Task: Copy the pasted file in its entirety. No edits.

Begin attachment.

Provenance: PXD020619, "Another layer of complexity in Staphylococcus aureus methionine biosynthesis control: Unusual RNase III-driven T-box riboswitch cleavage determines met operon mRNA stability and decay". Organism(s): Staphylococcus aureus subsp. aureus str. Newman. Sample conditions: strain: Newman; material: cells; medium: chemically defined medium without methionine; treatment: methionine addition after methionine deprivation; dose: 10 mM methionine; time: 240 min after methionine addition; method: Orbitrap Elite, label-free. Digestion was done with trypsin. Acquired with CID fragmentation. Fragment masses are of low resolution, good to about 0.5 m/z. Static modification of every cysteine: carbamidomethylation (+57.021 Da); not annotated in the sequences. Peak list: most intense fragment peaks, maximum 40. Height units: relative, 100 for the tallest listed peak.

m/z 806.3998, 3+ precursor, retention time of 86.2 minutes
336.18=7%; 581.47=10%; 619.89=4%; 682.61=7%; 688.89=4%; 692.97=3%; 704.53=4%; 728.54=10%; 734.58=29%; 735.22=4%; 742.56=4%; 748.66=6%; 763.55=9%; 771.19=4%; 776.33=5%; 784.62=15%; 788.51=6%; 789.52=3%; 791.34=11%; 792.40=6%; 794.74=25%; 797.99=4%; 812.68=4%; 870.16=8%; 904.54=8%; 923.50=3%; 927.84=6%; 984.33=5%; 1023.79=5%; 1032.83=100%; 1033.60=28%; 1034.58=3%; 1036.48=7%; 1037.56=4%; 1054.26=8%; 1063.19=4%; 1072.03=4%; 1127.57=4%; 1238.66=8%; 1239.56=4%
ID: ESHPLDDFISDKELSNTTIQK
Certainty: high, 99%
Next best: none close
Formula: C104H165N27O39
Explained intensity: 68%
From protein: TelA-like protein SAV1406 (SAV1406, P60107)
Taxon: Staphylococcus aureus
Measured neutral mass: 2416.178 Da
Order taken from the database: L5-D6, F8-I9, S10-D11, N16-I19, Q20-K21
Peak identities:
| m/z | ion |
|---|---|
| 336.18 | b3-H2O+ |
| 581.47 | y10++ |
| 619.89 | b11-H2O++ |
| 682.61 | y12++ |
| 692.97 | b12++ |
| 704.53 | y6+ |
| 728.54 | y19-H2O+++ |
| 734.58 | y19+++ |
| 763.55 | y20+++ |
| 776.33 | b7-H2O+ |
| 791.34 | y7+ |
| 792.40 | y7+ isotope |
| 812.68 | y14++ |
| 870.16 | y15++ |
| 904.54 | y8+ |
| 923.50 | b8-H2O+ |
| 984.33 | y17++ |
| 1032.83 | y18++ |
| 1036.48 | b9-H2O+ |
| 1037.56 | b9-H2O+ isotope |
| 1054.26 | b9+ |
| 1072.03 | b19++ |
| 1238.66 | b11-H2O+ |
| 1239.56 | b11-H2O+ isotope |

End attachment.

Provenance: PXD020619, "Another layer of complexity in Staphylococcus aureus methionine biosynthesis control: Unusual RNase III-driven T-box riboswitch cleavage determines met operon mRNA stability and decay". Organism(s): Staphylococcus aureus subsp. aureus str. Newman. Sample conditions: strain: Newman; material: cells; medium: chemically defined medium without methionine; treatment: methionine addition after methionine deprivation; dose: 10 mM methionine; time: 240 min after methionine addition; method: Orbitrap Elite, label-free. Digestion was done with trypsin. Acquired with CID fragmentation. Fragment masses are of low resolution, good to about 0.5 m/z. Static modification of every cysteine: carbamidomethylation (+57.021 Da); not annotated in the sequences. Peak list: most intense fragment peaks, maximum 40. Height units: relative, 100 for the tallest listed peak.

m/z 806.3998, 3+ precursor, retention time of 86.2 minutes
336.18=7%; 581.47=10%; 619.89=4%; 682.61=7%; 688.89=4%; 692.97=3%; 704.53=4%; 728.54=10%; 734.58=29%; 735.22=4%; 742.56=4%; 748.66=6%; 763.55=9%; 771.19=4%; 776.33=5%; 784.62=15%; 788.51=6%; 789.52=3%; 791.34=11%; 792.40=6%; 794.74=25%; 797.99=4%; 812.68=4%; 870.16=8%; 904.54=8%; 923.50=3%; 927.84=6%; 984.33=5%; 1023.79=5%; 1032.83=100%; 1033.60=28%; 1034.58=3%; 1036.48=7%; 1037.56=4%; 1054.26=8%; 1063.19=4%; 1072.03=4%; 1127.57=4%; 1238.66=8%; 1239.56=4%
ID: ESHPLDDFISDKELSNTTIQK
Certainty: high, 99%
Next best: none close
Formula: C104H165N27O39
Explained intensity: 68%
From protein: TelA-like protein SAV1406 (SAV1406, P60107)
Taxon: Staphylococcus aureus
Measured neutral mass: 2416.178 Da
Order taken from the database: L5-D6, F8-I9, S10-D11, N16-I19, Q20-K21
Peak identities:
| m/z | ion |
|---|---|
| 336.18 | b3-H2O+ |
| 581.47 | y10++ |
| 619.89 | b11-H2O++ |
| 682.61 | y12++ |
| 692.97 | b12++ |
| 704.53 | y6+ |
| 728.54 | y19-H2O+++ |
| 734.58 | y19+++ |
| 763.55 | y20+++ |
| 776.33 | b7-H2O+ |
| 791.34 | y7+ |
| 792.40 | y7+ isotope |
| 812.68 | y14++ |
| 870.16 | y15++ |
| 904.54 | y8+ |
| 923.50 | b8-H2O+ |
| 984.33 | y17++ |
| 1032.83 | y18++ |
| 1036.48 | b9-H2O+ |
| 1037.56 | b9-H2O+ isotope |
| 1054.26 | b9+ |
| 1072.03 | b19++ |
| 1238.66 | b11-H2O+ |
| 1239.56 | b11-H2O+ isotope |